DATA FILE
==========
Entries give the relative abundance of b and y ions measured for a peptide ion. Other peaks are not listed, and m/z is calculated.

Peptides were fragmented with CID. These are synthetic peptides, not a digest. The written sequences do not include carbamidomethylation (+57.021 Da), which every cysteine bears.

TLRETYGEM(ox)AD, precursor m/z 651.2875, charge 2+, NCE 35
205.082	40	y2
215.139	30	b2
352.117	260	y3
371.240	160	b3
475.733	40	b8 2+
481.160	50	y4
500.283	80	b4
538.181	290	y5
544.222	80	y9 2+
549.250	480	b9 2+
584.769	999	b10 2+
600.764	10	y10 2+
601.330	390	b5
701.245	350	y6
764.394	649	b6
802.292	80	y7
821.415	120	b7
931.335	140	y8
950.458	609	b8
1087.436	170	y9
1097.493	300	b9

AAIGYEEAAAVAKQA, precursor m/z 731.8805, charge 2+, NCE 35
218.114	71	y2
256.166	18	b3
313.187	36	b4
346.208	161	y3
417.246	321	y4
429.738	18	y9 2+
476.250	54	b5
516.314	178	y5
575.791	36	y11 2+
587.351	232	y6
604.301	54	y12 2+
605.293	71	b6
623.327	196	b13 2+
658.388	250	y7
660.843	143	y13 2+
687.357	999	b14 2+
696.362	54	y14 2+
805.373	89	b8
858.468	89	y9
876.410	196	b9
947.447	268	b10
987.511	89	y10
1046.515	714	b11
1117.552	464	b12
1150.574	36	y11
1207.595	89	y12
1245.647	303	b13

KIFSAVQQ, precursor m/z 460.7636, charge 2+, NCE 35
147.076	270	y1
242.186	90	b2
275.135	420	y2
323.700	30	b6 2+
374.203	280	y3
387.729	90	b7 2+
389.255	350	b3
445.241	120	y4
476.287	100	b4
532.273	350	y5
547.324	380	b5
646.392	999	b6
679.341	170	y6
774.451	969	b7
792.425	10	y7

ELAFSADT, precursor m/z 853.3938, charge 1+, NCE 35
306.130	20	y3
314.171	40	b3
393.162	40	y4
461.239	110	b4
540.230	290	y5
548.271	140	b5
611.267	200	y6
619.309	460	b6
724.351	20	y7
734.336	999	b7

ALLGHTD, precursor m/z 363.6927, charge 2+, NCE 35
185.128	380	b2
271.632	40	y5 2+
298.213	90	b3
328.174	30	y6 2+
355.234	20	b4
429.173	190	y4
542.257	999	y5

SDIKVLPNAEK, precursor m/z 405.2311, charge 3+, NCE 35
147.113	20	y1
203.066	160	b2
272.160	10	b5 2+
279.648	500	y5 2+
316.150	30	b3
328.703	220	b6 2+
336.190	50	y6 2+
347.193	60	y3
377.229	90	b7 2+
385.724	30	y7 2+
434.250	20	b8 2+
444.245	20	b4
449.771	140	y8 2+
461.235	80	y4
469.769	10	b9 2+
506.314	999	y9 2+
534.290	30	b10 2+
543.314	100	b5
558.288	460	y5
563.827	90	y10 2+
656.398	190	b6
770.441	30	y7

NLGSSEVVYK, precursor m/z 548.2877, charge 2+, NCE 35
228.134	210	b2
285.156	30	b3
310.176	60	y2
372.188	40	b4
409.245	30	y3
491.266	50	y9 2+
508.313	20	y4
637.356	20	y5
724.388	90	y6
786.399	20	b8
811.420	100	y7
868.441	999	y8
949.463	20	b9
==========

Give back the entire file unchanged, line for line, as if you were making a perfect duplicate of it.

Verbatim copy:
Entries give the relative abundance of b and y ions measured for a peptide ion. Other peaks are not listed, and m/z is calculated.

Peptides were fragmented with CID. These are synthetic peptides, not a digest. The written sequences do not include carbamidomethylation (+57.021 Da), which every cysteine bears.

TLRETYGEM(ox)AD, precursor m/z 651.2875, charge 2+, NCE 35
205.082	40	y2
215.139	30	b2
352.117	260	y3
371.240	160	b3
475.733	40	b8 2+
481.160	50	y4
500.283	80	b4
538.181	290	y5
544.222	80	y9 2+
549.250	480	b9 2+
584.769	999	b10 2+
600.764	10	y10 2+
601.330	390	b5
701.245	350	y6
764.394	649	b6
802.292	80	y7
821.415	120	b7
931.335	140	y8
950.458	609	b8
1087.436	170	y9
1097.493	300	b9

AAIGYEEAAAVAKQA, precursor m/z 731.8805, charge 2+, NCE 35
218.114	71	y2
256.166	18	b3
313.187	36	b4
346.208	161	y3
417.246	321	y4
429.738	18	y9 2+
476.250	54	b5
516.314	178	y5
575.791	36	y11 2+
587.351	232	y6
604.301	54	y12 2+
605.293	71	b6
623.327	196	b13 2+
658.388	250	y7
660.843	143	y13 2+
687.357	999	b14 2+
696.362	54	y14 2+
805.373	89	b8
858.468	89	y9
876.410	196	b9
947.447	268	b10
987.511	89	y10
1046.515	714	b11
1117.552	464	b12
1150.574	36	y11
1207.595	89	y12
1245.647	303	b13

KIFSAVQQ, precursor m/z 460.7636, charge 2+, NCE 35
147.076	270	y1
242.186	90	b2
275.135	420	y2
323.700	30	b6 2+
374.203	280	y3
387.729	90	b7 2+
389.255	350	b3
445.241	120	y4
476.287	100	b4
532.273	350	y5
547.324	380	b5
646.392	999	b6
679.341	170	y6
774.451	969	b7
792.425	10	y7

ELAFSADT, precursor m/z 853.3938, charge 1+, NCE 35
306.130	20	y3
314.171	40	b3
393.162	40	y4
461.239	110	b4
540.230	290	y5
548.271	140	b5
611.267	200	y6
619.309	460	b6
724.351	20	y7
734.336	999	b7

ALLGHTD, precursor m/z 363.6927, charge 2+, NCE 35
185.128	380	b2
271.632	40	y5 2+
298.213	90	b3
328.174	30	y6 2+
355.234	20	b4
429.173	190	y4
542.257	999	y5

SDIKVLPNAEK, precursor m/z 405.2311, charge 3+, NCE 35
147.113	20	y1
203.066	160	b2
272.160	10	b5 2+
279.648	500	y5 2+
316.150	30	b3
328.703	220	b6 2+
336.190	50	y6 2+
347.193	60	y3
377.229	90	b7 2+
385.724	30	y7 2+
434.250	20	b8 2+
444.245	20	b4
449.771	140	y8 2+
461.235	80	y4
469.769	10	b9 2+
506.314	999	y9 2+
534.290	30	b10 2+
543.314	100	b5
558.288	460	y5
563.827	90	y10 2+
656.398	190	b6
770.441	30	y7

NLGSSEVVYK, precursor m/z 548.2877, charge 2+, NCE 35
228.134	210	b2
285.156	30	b3
310.176	60	y2
372.188	40	b4
409.245	30	y3
491.266	50	y9 2+
508.313	20	y4
637.356	20	y5
724.388	90	y6
786.399	20	b8
811.420	100	y7
868.441	999	y8
949.463	20	b9